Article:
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Arafura swamp water resources study



Arafura swamp water resources study


Williams, D.; Chudleigh, I.; Jolly, P.


E-Publications; E-Books; PublicationNT; Report ; 45/2003




Made available via the Publications (Legal Deposit) Act 2004 (NT).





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Dept. of Infrastructure, Planning and Environment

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Report ; 45/2003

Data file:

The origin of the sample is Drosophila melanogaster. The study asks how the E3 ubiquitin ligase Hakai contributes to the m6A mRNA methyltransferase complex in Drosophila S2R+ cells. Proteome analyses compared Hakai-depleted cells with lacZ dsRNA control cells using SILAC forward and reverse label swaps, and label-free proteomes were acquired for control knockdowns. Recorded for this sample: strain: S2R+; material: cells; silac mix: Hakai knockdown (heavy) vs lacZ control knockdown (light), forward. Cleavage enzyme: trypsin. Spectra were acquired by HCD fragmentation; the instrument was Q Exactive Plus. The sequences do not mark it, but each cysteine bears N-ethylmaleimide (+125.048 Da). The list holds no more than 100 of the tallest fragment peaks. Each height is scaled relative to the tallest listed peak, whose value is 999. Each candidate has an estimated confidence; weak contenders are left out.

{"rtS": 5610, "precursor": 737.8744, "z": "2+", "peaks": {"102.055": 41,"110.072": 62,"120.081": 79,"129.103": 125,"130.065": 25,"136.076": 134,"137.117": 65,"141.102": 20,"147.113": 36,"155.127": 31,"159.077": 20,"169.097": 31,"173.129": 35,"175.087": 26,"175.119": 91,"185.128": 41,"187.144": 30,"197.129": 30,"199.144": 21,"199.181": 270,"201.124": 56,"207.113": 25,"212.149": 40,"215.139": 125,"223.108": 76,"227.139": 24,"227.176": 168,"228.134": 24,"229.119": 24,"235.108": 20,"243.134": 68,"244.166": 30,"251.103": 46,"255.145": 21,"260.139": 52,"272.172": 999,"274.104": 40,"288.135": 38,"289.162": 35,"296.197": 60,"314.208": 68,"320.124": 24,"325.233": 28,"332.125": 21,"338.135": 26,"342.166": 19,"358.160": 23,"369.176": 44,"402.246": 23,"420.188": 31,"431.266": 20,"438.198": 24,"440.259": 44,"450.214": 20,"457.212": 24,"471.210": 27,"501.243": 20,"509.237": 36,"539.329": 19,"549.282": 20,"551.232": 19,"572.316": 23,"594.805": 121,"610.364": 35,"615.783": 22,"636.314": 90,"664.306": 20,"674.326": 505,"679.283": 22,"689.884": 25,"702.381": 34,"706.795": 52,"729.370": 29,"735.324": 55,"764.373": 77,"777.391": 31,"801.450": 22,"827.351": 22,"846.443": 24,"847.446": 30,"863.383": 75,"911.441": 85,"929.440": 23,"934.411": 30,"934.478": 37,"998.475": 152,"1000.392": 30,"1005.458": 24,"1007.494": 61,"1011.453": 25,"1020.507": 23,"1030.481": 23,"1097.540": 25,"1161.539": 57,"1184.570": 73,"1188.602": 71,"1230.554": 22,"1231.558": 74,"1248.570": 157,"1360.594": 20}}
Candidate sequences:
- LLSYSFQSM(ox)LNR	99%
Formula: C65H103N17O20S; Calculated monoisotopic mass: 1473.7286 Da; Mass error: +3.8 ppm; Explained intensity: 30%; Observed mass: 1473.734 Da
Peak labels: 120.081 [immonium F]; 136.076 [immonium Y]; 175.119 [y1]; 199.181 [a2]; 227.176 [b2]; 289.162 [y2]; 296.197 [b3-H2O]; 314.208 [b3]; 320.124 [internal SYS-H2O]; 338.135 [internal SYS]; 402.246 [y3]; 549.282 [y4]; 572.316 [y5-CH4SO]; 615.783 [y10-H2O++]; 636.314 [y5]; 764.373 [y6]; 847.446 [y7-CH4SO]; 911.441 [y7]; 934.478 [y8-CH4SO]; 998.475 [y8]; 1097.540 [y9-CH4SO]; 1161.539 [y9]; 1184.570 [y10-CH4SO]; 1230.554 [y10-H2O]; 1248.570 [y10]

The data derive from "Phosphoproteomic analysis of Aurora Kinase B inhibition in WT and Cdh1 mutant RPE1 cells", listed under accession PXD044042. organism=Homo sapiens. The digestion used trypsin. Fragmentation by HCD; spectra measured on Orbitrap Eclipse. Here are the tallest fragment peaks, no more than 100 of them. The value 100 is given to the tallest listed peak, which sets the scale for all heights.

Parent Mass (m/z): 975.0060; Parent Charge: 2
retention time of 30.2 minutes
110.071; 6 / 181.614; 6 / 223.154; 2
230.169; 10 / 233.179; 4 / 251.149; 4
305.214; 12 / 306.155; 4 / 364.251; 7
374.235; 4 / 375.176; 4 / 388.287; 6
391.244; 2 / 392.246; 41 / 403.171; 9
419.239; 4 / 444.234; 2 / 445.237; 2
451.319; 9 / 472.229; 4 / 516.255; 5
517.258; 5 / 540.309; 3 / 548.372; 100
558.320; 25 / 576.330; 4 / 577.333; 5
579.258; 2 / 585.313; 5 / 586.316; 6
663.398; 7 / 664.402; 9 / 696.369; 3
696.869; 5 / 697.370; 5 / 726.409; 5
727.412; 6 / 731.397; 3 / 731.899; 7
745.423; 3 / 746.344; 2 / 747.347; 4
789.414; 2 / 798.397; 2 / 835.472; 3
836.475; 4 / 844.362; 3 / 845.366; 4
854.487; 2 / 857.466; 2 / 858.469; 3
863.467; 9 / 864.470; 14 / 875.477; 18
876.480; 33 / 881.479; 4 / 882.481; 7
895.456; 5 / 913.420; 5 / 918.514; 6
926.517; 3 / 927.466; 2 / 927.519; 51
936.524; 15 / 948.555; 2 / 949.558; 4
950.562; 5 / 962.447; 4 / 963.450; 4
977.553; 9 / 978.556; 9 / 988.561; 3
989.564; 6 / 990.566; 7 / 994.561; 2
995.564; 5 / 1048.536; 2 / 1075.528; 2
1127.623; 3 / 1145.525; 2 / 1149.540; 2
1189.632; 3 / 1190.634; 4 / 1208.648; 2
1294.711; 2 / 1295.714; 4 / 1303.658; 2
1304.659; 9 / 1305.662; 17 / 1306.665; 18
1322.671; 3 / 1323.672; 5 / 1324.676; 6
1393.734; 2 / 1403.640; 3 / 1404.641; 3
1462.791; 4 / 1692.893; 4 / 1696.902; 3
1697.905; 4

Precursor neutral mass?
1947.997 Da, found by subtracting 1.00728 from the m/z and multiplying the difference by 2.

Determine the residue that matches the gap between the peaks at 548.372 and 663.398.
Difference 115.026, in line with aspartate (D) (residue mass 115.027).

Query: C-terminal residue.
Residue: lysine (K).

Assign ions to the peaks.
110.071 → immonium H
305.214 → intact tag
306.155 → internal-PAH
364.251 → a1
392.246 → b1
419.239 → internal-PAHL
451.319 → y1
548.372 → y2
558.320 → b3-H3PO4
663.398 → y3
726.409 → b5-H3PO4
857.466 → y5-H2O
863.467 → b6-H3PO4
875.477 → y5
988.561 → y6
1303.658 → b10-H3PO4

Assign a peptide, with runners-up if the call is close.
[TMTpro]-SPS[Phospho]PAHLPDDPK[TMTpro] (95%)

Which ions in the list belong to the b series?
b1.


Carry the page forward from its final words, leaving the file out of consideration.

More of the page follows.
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28 grade into eucalypt open forest and woodland, which continue onto the footslopes. Other specific communities include tall reedland at the southern end of the swamp where the Goyder River enters, and floating mat communities on the billabongs and waterways. There are large areas of high quality, undisturbed monsoon forest. In the Mirrngadja region there is a considerable number of monsoon forest species otherwise regarded as exclusively coastal in their distribution. The swamp is an important refuge and breeding area for birds, fish and the fresh water (CROCODYLUS JOHNSTONI) and salt water (CROCODYLUS POROSUS) crocodiles. The area supports abundant waterbirds including magpie geese, pygmy geese, black duck and whistling duck. Condition and Integrity: The Arafura Wetlands and catchment are in a relatively pristine condition, in part due to its remote locality and restricted access to European influences, and difficulties of access to feral animals. Feral buffalo and domestic and feral cattle are present, although in low numbers. This should remain so with the completion of the BTEC program in 1992 (Russell-Smith and Bowman 1991). Surveys in 1989 indicated feral pigs do not occur in the area (Bayliss and Yeomans 1989a, b). The swamp is free of the major noxious weeds common to many Top End habitats such as MIMOSA PIGRA, and the exotic para grass (BRACHIANA MUTICA), neither of which were in the swamp in a 1991 survey. Areas of dead MELALEUCA LEUCADENDRA were recorded in the southern and middle sections of the swamp in the 1991 survey. It is postulated this was caused by cyclonic winds, although further studies are indicated. The fringes of the swamp, coastal grasslands and hinterland are burnt annually in a traditional burning regime. The remaining community is re-establishing limited pastoral activities in the vicinity of the Old Arafura Homestead. Location: About 172,000ha, 7km south-east of Ramingining, enclosed by straight lines joining the following AMG points consecutively: MG980430, NG100430, NG260030, NF260860, MF880860, MG880180 and commencement point. Bibliography: Bayliss P.G And Yeomans K.M (1989a). Distribution and Abundance of Feral Livestock in the Top End of the Northern Territory (1985-1986) and their Relation to Population Control. Aust. Wild. Res. 16, 651-76. Bayliss P.G And Yeomans K.M (1989b). Aerial Survey Of Buffalo, Cattle and Bali Cattle in The Top End of The Northern Territory and Adjacent Areas, 1989. Report To BTEC Administration, Department of Primary Industries And Fisheries, NT. Berndt, R.M. (1952) Djanggawul. Routledge and Kegan Paul, London. Briggs J.D and Leigh, J.H (1984). Delineation of Important Habitats of Rare and Threatened Plant Species in the Northern Territory. Brock J. (1988) Top End Native Plants. John Brock, Darwin, NT. Brouwer J. and Garnett S. (Eds.) (1990). Threatened Birds Of Australia - An Annotated List. ANPWS, Royal Australian Ornithologists Union Report No 68. Conservation Commission Of The Northern Territory (Unpublished) Arafura Swamp: Vegetation Communities. Draft Internal Report, CCNT. Russell-Smith J. And Bowan D.M.J.S (1991). Conservation of Monsoon Rainforest Isolates in the Northern Territory, Australia. Biological Conservation. Wilson, B.A, Brocklehurst, P.S., Clark M.J. and Dickinson K.J.M (1990) Vegetation Survey of the Northern Territory, Australia. Technical Report No. 49, CCNT.